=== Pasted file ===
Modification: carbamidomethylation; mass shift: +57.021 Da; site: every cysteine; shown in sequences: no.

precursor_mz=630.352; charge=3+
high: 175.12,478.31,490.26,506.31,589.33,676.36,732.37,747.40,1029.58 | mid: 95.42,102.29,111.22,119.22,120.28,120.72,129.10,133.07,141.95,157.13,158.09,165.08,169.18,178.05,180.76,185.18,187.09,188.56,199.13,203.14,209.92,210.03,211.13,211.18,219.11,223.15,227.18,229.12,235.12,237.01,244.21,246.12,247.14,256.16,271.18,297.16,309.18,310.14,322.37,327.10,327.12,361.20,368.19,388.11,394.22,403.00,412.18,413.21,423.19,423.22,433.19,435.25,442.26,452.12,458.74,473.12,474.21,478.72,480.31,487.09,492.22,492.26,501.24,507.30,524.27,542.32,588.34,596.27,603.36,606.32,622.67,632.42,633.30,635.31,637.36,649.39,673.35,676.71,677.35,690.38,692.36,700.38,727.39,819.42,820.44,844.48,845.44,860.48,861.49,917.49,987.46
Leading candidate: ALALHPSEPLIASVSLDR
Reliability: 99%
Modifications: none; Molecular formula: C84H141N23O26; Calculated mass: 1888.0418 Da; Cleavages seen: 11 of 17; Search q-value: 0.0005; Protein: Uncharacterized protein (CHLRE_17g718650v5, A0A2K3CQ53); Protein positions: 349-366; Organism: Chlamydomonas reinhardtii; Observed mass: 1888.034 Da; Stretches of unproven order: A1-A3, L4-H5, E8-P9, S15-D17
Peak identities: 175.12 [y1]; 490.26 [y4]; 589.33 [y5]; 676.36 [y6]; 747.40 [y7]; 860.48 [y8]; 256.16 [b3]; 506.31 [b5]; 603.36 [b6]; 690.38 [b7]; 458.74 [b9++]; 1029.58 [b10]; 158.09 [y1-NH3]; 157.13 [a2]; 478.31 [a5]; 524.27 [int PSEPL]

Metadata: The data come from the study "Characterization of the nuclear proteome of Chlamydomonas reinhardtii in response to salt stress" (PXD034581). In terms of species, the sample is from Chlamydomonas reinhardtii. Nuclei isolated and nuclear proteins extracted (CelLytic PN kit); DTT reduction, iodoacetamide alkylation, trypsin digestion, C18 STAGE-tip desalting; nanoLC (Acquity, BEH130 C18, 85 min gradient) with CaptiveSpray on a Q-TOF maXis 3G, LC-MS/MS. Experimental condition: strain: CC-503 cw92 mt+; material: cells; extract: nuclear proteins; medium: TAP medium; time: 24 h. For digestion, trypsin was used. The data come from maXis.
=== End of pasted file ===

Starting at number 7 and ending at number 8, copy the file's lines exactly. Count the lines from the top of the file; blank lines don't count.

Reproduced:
Peak identities: 175.12 [y1]; 490.26 [y4]; 589.33 [y5]; 676.36 [y6]; 747.40 [y7]; 860.48 [y8]; 256.16 [b3]; 506.31 [b5]; 603.36 [b6]; 690.38 [b7]; 458.74 [b9++]; 1029.58 [b10]; 158.09 [y1-NH3]; 157.13 [a2]; 478.31 [a5]; 524.27 [int PSEPL]

Metadata: The data come from the study "Characterization of the nuclear proteome of Chlamydomonas reinhardtii in response to salt stress" (PXD034581). In terms of species, the sample is from Chlamydomonas reinhardtii. Nuclei isolated and nuclear proteins extracted (CelLytic PN kit); DTT reduction, iodoacetamide alkylation, trypsin digestion, C18 STAGE-tip desalting; nanoLC (Acquity, BEH130 C18, 85 min gradient) with CaptiveSpray on a Q-TOF maXis 3G, LC-MS/MS. Experimental condition: strain: CC-503 cw92 mt+; material: cells; extract: nuclear proteins; medium: TAP medium; time: 24 h. For digestion, trypsin was used. The data come from maXis.